Seren Yüce

Arts & CultureOctober 4, 2016
Seren Yüce

After earning many awards with his first movie ‘Çoğunluk,’ Seren Yüce’s new movie ‘Rüzgarda Salınan Nilüfer’ won the Best Scenario award at the 40th Montreal Film Festival. We talked about life after ‘Çoğunluk’ with Yüce, a soon-to-be-prominent name in the up and coming director group.

“This is a crowd who tries to fill the cultural void by spending money. What I had in mind was the story of a woman from that crowd, on a mission to find herself, and not succeeding.“

It’s been six years since ‘Çoğunluk.’ Why did you decide to take a long break after such a successful movie?

There was a scenario we wanted to shoot however the characters hadn’t shaped like we wanted them to. Then Gezi happened, and anything we wanted to do during that time didn’t make much sense. That year we postponed the shoot and after that, the idea was finalized. Now it’s finally ready for viewing.

How did ‘Çoğunluk’ affect the beginning phase of the new movie? Did the awards it earned open new doors for you? Or did it create pressure due to its success?

The biggest affect would be the progress on the relationship I’ve formed with the cast and crew. It would be a lie to say that it didn’t create any pressure either.

When you sat down to begin ‘Rüzgarda Salınan Nilüfer,’ what kind of movie did you have in mind?

The idea was to do a movie talking about the rich people mostly living on the Western cities of the country. This is a crowd who tries to fill the cultural void by spending money. What I had in mind was the story of a woman from that crowd, on a mission to find herself, and not succeeding.

What is the reason behind your tendency to focus on the middle class in both your movies, a topic you reinterpreted with your latest one?

It’s a class that I’m more familiar with. Plus the issues that I deal with are generally around there. I guess that’s why I gravitate towards the middle and upper class when I’m producing. I’ve never been able to do profound readings. Both movies are made up of excerpts that I’ve found in myself, and intuitional implications. What is different in the second movie compared to ‘Çoğunluk’ is that there is the wealthy Turkish class.

What did you have to pay attention to when describing the tension between two women? Did you have the chance to witness tension between women before?

What I try to focus on the most is basics. I try to find meaning in the simplicity and mundaneness within the relationship between characters, the fictional side of events, and the visual world.

There is a common belief in society where women are each other’s worst enemy. You told the story without using this easy explanation. How did you make the balance?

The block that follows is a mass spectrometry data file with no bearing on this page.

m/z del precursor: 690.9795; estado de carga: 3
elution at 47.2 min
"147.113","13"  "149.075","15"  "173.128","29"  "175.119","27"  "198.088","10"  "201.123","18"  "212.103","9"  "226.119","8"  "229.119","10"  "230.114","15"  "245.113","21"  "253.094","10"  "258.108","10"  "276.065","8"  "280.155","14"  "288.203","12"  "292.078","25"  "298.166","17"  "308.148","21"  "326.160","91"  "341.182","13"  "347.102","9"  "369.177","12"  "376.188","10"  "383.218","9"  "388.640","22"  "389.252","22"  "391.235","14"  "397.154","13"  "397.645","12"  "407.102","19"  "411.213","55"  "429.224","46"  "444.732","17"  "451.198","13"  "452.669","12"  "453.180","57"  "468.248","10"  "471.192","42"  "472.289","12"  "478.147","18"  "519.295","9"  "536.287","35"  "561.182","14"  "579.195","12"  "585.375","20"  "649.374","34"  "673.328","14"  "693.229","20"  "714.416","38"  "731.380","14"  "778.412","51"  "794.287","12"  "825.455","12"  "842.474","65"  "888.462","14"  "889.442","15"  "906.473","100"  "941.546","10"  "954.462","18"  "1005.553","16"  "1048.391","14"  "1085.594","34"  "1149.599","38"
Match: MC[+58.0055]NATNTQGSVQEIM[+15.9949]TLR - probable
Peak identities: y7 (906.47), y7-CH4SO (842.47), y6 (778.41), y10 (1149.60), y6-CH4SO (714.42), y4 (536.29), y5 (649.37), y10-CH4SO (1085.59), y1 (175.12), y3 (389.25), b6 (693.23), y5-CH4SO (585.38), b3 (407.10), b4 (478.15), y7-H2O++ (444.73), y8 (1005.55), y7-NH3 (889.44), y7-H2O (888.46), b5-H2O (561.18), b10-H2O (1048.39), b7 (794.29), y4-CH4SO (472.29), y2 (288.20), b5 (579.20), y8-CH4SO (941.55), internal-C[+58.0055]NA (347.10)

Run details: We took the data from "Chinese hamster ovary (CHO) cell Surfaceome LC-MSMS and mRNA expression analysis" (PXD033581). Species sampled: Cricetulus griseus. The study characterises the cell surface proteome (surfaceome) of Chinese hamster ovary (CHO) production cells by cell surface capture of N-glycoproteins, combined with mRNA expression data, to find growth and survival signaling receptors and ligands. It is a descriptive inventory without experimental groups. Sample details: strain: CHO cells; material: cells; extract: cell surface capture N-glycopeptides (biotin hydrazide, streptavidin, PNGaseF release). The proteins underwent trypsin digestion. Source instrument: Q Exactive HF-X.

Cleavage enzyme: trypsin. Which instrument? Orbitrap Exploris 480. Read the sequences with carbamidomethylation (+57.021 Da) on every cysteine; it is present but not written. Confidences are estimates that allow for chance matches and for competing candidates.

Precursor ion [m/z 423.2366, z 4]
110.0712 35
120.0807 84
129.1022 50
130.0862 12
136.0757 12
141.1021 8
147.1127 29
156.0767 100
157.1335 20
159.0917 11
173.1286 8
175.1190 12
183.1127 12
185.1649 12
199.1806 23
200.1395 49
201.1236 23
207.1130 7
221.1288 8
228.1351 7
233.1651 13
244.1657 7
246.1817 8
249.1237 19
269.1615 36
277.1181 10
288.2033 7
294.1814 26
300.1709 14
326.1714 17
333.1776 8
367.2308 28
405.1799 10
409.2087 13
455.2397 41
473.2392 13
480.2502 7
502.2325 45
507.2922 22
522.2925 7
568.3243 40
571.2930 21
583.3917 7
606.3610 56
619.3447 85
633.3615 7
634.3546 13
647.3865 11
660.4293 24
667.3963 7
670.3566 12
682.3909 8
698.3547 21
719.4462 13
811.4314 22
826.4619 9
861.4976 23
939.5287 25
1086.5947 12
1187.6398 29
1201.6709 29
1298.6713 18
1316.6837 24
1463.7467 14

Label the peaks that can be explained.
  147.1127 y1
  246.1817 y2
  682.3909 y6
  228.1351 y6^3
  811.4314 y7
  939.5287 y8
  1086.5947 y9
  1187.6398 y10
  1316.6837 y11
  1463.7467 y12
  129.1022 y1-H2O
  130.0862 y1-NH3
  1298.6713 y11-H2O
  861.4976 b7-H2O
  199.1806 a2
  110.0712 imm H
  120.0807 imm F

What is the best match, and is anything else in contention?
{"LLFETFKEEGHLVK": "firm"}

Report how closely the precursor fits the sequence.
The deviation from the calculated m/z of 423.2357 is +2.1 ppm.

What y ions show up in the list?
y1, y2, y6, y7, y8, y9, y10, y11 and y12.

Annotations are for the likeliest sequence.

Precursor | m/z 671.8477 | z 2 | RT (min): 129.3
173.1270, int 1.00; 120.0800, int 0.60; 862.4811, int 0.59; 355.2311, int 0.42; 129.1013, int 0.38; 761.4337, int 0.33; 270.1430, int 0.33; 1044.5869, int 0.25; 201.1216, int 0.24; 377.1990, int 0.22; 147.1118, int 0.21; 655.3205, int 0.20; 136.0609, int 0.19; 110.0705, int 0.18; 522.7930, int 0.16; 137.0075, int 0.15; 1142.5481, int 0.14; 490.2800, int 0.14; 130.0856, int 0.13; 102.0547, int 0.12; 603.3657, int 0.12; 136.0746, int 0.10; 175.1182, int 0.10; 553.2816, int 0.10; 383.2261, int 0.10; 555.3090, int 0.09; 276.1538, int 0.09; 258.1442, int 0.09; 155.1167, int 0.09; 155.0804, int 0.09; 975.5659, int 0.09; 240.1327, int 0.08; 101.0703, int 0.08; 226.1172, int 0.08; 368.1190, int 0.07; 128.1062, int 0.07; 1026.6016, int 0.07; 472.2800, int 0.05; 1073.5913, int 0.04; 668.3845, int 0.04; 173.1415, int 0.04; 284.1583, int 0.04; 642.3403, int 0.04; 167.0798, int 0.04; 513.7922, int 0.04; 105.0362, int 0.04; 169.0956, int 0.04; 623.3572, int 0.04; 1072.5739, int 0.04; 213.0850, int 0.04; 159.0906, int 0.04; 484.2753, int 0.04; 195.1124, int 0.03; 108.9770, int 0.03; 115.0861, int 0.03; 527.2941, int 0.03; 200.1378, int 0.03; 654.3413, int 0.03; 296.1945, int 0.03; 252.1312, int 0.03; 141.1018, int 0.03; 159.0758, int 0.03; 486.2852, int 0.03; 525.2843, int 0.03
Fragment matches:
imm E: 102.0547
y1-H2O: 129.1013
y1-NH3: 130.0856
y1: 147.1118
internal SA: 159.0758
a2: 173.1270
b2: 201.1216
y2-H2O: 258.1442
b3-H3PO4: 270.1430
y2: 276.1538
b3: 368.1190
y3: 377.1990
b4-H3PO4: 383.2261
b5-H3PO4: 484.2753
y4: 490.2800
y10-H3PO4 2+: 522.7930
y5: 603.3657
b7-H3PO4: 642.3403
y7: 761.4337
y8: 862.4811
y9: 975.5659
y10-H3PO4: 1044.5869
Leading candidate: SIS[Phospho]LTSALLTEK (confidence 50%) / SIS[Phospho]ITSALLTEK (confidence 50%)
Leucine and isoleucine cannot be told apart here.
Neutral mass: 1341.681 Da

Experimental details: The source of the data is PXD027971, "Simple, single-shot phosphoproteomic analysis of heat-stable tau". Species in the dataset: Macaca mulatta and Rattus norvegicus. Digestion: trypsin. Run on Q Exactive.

I don’t agree with these kinds of beliefs anyways. I didn’t really try to come up with a balance really. I reflect my experiences of human relationships on the scenario. Handan verbalizes the rich, narcissistic city girl class who has lost the relationship with themselves, who only know consuming. Although Handan is a calmer model, Şermin is no different from her. Şermin is the future of Handan in a way.

I guess you got support from the Ministry of Culture. Did you have any restrictions due to that?

I didn’t have any restrictions.

It must be hard to be a director in Turkey in many ways; minimum sources for budgets budget, pressure, censorship, a minimal crowd who get’s to see Indie movies… Despite all of these, what is the motivation behind making another movie?

Of course the biggest difficulty is the sources. It’s hard to achieve that other than from the Ministry of Culture and a few funds in Europe. You always have to earn money from funds because the movie’s revenue never covers the budget of the whole thing. It has always been hard to make a movie, and it’s getting harder. However we will continue doing it. To me, what makes a movie is the content and the scenario, the originality of its idea. As long as you have that, you’ll find the motivation, and the movie will find it’s way out

What are your recent favorite movies, or movies you’ve been impressed by?

I couldn’t keep up with many of the recent movies. However Senem Tüzen’s first movie ‘Anayurdu,’ Emine Emel Balcı’s ‘Nefesim Kesilene Kadar’ and Nesimi Yetik’s ‘Toz Ruhu’ are incredibly honest and promising movies for me.

Do you know what you’ll shoot now?

Nothing I can talk about yet.

Photography by: Fora Norman
Author: Güliz Arslan